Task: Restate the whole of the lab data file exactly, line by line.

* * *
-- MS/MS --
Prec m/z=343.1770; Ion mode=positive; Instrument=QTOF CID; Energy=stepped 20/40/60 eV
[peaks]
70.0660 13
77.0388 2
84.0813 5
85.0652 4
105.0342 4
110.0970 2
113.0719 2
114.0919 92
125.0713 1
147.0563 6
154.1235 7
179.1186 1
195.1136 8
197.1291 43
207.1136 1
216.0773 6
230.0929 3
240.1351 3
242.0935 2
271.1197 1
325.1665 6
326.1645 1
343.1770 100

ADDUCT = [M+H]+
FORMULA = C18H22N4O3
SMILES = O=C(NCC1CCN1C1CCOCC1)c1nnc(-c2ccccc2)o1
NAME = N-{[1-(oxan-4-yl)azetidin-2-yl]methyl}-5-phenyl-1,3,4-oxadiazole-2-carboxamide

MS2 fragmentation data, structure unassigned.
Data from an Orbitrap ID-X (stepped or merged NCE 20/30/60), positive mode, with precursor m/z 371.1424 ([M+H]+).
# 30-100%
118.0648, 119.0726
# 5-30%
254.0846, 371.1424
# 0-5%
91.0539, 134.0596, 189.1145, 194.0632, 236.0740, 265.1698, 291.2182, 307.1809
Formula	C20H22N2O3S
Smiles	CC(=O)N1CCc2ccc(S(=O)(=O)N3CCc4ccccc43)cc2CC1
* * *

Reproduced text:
-- MS/MS --
Prec m/z=343.1770; Ion mode=positive; Instrument=QTOF CID; Energy=stepped 20/40/60 eV
[peaks]
70.0660 13
77.0388 2
84.0813 5
85.0652 4
105.0342 4
110.0970 2
113.0719 2
114.0919 92
125.0713 1
147.0563 6
154.1235 7
179.1186 1
195.1136 8
197.1291 43
207.1136 1
216.0773 6
230.0929 3
240.1351 3
242.0935 2
271.1197 1
325.1665 6
326.1645 1
343.1770 100

ADDUCT = [M+H]+
FORMULA = C18H22N4O3
SMILES = O=C(NCC1CCN1C1CCOCC1)c1nnc(-c2ccccc2)o1
NAME = N-{[1-(oxan-4-yl)azetidin-2-yl]methyl}-5-phenyl-1,3,4-oxadiazole-2-carboxamide

MS2 fragmentation data, structure unassigned.
Data from an Orbitrap ID-X (stepped or merged NCE 20/30/60), positive mode, with precursor m/z 371.1424 ([M+H]+).
# 30-100%
118.0648, 119.0726
# 5-30%
254.0846, 371.1424
# 0-5%
91.0539, 134.0596, 189.1145, 194.0632, 236.0740, 265.1698, 291.2182, 307.1809
Formula	C20H22N2O3S
Smiles	CC(=O)N1CCc2ccc(S(=O)(=O)N3CCc4ccccc43)cc2CC1